October 2010

Meeting Theme: Chemical Biology and Drug Discovery

 

The sessions in the "Chemical Biology and Drug Discovery" 2011 annual meeting theme will cover chemical methods to tackle complex problems in biology, advances in the application of peptides as drugs and biological probes, high-throughput methods used in drug discovery and the application of chemical perspectives to the study of disease states. The meeting will be held April 9-13, 2011, in Washington, D.C. (Titled "The Intersection of Chemistry and Biology: Drugs, Disease and Tools for Discovery" in print version.)

 

Meetings,-Chemical-Biology,-Hendrickson Meetings,-Chemical-Biology,-Kelley
Tamara L. Hendrickson Shana O. Kelley

The annual American Society for Biochemistry and Molecular Biology meeting theme “Chemical Biology and Drug Design” will showcase cutting-edge research in areas where chemistry and biology intersect. In four sessions, the molecular mechanisms of disease, the newest approaches to drug discovery for disease treatment and exciting developments in the generation of tools that may shed further light on disease and drug discovery will be highlighted in presentations delivered by leaders in the field.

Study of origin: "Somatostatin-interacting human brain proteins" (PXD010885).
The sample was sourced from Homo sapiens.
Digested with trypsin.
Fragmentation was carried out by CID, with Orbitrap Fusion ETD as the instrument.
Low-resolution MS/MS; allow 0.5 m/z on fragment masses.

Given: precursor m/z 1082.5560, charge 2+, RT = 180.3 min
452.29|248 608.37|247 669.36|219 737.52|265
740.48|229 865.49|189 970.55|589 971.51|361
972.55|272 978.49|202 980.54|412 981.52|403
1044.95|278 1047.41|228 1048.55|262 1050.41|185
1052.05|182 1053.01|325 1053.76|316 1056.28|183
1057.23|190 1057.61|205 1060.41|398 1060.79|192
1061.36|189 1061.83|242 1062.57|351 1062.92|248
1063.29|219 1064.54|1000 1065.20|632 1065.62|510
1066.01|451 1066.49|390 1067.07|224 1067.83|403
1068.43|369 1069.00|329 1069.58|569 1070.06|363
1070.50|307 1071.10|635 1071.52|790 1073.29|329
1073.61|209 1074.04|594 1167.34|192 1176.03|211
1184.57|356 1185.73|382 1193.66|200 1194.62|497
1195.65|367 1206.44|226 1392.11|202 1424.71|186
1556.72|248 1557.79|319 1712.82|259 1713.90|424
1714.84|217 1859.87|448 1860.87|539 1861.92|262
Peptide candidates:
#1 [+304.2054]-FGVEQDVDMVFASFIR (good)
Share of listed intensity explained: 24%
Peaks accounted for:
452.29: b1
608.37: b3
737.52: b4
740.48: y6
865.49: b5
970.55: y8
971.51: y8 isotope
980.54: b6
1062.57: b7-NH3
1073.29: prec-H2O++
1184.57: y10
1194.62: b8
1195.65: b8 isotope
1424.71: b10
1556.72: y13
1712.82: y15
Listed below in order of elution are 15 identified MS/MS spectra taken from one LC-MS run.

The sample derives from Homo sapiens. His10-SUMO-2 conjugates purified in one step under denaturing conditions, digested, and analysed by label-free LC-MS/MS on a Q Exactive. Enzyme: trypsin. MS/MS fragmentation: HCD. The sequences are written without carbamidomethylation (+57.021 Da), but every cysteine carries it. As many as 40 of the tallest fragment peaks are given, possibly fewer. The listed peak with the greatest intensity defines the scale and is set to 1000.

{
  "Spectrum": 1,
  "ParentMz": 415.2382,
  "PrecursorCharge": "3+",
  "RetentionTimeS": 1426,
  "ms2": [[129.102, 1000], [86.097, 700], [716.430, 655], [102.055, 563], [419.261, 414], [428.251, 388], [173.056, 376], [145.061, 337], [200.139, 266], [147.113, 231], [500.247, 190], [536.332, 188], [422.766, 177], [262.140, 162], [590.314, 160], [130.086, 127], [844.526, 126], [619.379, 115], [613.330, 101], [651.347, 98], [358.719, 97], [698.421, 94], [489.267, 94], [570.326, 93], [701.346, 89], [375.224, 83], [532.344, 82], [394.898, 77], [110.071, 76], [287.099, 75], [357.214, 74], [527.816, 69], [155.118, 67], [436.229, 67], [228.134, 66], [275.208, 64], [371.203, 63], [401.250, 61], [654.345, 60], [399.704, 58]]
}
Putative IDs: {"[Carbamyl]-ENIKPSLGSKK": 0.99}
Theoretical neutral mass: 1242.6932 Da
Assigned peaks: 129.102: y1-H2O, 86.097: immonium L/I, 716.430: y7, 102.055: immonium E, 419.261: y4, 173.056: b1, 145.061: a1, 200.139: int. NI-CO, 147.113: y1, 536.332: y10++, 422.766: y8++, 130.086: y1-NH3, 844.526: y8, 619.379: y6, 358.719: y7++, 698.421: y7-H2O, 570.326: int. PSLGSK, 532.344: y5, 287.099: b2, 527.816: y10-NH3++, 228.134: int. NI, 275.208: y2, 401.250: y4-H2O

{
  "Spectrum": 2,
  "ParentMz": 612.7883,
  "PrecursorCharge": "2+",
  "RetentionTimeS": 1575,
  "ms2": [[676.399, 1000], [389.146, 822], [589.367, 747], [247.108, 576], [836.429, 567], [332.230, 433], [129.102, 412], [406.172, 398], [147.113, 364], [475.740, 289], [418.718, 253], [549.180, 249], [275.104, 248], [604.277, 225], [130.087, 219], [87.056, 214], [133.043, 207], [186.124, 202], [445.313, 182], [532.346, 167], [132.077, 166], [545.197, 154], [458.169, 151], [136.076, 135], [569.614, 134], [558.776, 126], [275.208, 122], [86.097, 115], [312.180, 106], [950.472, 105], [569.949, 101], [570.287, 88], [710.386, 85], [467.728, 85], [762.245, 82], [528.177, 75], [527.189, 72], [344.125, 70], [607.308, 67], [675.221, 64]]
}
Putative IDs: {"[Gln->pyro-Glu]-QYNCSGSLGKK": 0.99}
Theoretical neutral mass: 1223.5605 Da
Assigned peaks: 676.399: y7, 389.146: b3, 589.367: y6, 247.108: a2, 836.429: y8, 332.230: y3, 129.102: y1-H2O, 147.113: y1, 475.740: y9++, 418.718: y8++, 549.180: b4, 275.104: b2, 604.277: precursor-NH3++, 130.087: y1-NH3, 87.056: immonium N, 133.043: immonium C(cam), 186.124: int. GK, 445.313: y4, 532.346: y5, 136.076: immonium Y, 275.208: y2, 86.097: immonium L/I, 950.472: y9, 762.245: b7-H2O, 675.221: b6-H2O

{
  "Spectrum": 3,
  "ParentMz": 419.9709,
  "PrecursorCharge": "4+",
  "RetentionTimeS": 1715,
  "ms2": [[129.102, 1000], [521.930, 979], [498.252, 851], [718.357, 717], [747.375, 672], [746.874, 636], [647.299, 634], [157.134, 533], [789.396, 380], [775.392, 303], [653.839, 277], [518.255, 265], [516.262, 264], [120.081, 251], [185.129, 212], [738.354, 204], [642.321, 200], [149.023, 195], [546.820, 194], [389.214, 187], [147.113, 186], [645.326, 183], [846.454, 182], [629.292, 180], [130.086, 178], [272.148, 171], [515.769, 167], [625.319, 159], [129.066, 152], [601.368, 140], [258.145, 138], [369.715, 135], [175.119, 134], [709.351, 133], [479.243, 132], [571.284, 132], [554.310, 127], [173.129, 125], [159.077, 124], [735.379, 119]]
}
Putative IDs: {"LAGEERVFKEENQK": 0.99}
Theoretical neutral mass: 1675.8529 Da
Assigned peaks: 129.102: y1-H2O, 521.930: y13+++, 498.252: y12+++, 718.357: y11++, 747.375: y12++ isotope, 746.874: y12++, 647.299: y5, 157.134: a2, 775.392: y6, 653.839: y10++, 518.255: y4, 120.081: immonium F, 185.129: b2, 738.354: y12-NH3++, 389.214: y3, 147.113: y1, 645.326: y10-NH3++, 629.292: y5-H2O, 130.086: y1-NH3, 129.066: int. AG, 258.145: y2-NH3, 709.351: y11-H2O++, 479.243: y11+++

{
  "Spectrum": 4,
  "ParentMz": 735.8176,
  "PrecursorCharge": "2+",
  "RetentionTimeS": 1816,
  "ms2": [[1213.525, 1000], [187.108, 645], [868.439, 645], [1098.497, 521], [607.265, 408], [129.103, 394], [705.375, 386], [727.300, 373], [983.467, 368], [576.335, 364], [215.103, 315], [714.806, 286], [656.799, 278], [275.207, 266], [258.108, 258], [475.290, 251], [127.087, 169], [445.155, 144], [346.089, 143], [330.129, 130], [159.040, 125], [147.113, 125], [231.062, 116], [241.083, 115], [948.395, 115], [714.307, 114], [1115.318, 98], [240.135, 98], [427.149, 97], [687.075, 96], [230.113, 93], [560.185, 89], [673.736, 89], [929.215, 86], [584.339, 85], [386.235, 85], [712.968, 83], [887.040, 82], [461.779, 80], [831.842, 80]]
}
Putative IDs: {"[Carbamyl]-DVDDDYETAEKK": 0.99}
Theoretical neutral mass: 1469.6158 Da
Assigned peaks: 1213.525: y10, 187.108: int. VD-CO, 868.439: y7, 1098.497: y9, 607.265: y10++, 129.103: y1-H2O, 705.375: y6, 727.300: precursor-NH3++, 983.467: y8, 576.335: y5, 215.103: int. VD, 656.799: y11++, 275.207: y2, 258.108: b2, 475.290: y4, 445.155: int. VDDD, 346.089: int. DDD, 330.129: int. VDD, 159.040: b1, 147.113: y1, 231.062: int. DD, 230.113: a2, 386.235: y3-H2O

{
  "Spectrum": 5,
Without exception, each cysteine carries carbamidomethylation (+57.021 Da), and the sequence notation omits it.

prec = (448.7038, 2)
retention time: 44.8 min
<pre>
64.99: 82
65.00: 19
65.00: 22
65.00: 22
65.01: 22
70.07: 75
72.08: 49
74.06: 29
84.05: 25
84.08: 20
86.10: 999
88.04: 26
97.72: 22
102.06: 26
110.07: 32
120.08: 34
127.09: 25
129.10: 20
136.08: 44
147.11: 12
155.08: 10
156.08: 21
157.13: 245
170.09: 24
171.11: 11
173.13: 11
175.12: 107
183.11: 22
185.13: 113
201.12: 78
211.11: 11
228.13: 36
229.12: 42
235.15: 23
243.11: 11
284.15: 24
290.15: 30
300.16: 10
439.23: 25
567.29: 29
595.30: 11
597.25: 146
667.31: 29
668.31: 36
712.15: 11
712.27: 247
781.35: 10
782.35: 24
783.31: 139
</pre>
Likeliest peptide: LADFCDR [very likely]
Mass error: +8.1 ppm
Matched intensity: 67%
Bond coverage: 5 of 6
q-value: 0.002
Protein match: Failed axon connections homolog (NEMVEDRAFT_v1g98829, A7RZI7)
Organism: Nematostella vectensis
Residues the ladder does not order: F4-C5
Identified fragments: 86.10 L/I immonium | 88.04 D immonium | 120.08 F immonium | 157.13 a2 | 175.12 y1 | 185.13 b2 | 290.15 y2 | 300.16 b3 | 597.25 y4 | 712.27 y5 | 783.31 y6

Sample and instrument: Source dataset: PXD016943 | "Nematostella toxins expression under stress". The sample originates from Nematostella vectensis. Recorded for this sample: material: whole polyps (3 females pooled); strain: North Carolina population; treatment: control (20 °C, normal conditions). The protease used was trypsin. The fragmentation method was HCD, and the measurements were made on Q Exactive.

Tackling Complex Problems in Biology

Each of the speakers in the first session, titled “The Chemical Biologist’s Toolbox,” are applying sophisticated and elegant chemical methods to tackle complex problems in biology.

Christopher J. Chang (University of California, Berkeley) will present his group’s work on the use of cell-permeable fluorescent chemosensors to track reactive oxygen species inside cells in response to environmental triggers, finally providing a means to track radicals in situ. Orthogonal probes also can be used simultaneously to observe the generation of different ROS (e.g. H2O2 and HOCl), allowing the interplay of oxidants to be studied.

Sarah Trimpin (Wayne State University) will discuss how her group merges the capabilities of laser and electrospray ionization methods for solvent-free mass spectrometric analyses of tissue samples to allow the study of site-specific physiological processes at the molecular level.

And, finally, Michael L. Gross (Washington University) will present recent progress on the development of mass spectrometric methods to characterize protein complexes and deconvolve the intricate patterns of interactions that guide biological function.

Each of these presentations will highlight promising new tools that will drive the discovery of new phenomena in biological systems.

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